By Travis Grubbs
I have a friend who is a Registered Nurse; I will call her Pumpkin. I enjoy hearing Pumpkin’s stories about her patients, adventures, incidents—i.e. her workday at the hospital. Some are funny, like when an elderly toothless patient tries to kiss her on the mouth. Others are sad, like the young woman that received brain injuries from an automobile accident. She can not carry on a conversation, walk, or hold her bladder, but she can sing particular country music songs, word-for-word, to her visitors and the nursing staff.
Pumpkin loves her job, and I love hearing about it. Since I have type 2, she makes it a point to tell me about the patients with complications from this chronic condition. Stories about obese patients with out-of-control diabetes, and foot and leg wounds that won’t heal, are not uncommon. I listen and thank God that my diabetes is under control. They also help me to stay motivated and exercise on a regular basis.
One particular story that I frequently think of is about an obese female patient that was “one of the regulars” on Pumpkin’s floor. This patient had the laundry list of ailments that came with being obese. On her last stay at the hospital, her health finally caught up with her and she had a heart attack while standing at the foot of her hospital bed. She collapsed on her back on the cold floor, the hospital gown doing a poor job covering her body. The medical team responded quickly and tried giving her CPR where she had fallen. Despite their attempts, she could not be revived. She was pronounced dead, and due to her size and weight, had to be left on the floor because she was just too heavy to lift into her bed.
I can imagine looking down at the scene as the nurses and technicians try to revive her. Her flabby arms, legs, and chest rippling in rhythm as they pump her chest; the hospital gown clinging to her skin and trying in vain to provide as much modesty as possible to her massive body. Once she is pronounced dead, and the team withdraws, I can see the words This is Your Life appear across this scene. I don’t believe she intended on dying in this manner and physical shape, but somehow she did. Did she deserve it? I don’t know. I just find it sad that her life ended in this manner and setting. It doesn’t matter if she was a loving wife or mother, or was generous to a fault. In the end she was just an obese dead woman, too heavy to be lifted off the cold hospital floor.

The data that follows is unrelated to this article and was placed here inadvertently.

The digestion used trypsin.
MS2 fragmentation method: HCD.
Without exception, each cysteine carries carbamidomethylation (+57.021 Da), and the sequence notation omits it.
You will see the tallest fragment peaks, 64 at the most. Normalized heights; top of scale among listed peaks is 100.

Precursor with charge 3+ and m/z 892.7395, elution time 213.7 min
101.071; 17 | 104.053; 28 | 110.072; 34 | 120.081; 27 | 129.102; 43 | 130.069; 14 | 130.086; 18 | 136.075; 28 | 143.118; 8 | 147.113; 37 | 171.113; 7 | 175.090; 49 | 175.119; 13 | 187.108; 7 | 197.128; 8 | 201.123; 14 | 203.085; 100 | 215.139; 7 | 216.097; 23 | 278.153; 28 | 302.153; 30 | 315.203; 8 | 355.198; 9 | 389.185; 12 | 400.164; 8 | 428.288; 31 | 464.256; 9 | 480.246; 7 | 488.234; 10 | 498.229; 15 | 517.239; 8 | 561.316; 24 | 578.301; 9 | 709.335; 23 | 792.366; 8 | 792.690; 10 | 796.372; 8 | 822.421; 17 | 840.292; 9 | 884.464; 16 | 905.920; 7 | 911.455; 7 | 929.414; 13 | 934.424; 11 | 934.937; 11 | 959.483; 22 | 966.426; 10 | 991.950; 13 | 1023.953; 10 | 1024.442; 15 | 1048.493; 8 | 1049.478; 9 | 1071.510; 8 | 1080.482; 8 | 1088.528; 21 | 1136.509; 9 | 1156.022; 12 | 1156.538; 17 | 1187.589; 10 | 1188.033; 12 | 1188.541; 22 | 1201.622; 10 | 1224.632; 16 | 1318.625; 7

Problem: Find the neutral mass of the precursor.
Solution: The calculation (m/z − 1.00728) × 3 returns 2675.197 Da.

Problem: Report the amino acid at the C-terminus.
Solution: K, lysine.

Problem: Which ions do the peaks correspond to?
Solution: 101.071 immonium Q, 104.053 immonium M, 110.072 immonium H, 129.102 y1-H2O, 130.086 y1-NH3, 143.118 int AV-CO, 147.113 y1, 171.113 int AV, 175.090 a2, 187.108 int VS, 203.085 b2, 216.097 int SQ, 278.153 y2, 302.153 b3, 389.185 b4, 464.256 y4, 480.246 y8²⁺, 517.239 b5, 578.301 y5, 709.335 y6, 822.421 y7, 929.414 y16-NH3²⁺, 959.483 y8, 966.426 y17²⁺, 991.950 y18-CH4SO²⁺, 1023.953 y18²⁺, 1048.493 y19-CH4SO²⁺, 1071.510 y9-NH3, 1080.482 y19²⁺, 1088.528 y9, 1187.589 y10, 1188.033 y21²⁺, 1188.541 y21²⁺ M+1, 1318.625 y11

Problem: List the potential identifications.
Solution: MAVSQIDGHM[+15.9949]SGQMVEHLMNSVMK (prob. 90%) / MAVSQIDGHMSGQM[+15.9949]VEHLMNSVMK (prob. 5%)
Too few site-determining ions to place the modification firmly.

Let’s be honest; most of us do not age very well. In fact, some of us really suck at it. However, I think we can all do better. I accept the fact that I am going to die, but I don’t plan on being obese, with open and un-healing sores, and diabetes that is out of control. If my body is not all mangled, burned, or ravaged from disease, when I arrive at the funeral home, I plan on it looking at least presentable. I may not look sexy or handsome, but I don’t want to look like I have diabetes. Looking dead and normal, or presentable, will be just fine with me.Disclaimer
dLife's Daily Living columnists are not all medical experts, but everyday people living with diabetes and sharing their personal experiences. While their method of diabetes management may work for them, everyone is different. Please consult with your diabetes care team to find out what will work best for you.
I just came back from D-Blog Week. Had a great time. Weather was amazing. Discovered lots of new D-bloggers. When we last left our hero, he was celebrating a fantastic day at the Camden Aquarium. I love, love, loved the luxury of glancing at Dexcom throughout the day as we made our way through the shark tunnel, into the hippopotamus exhibit and when touching squishy sea creatures that looked like a human heart. Blood...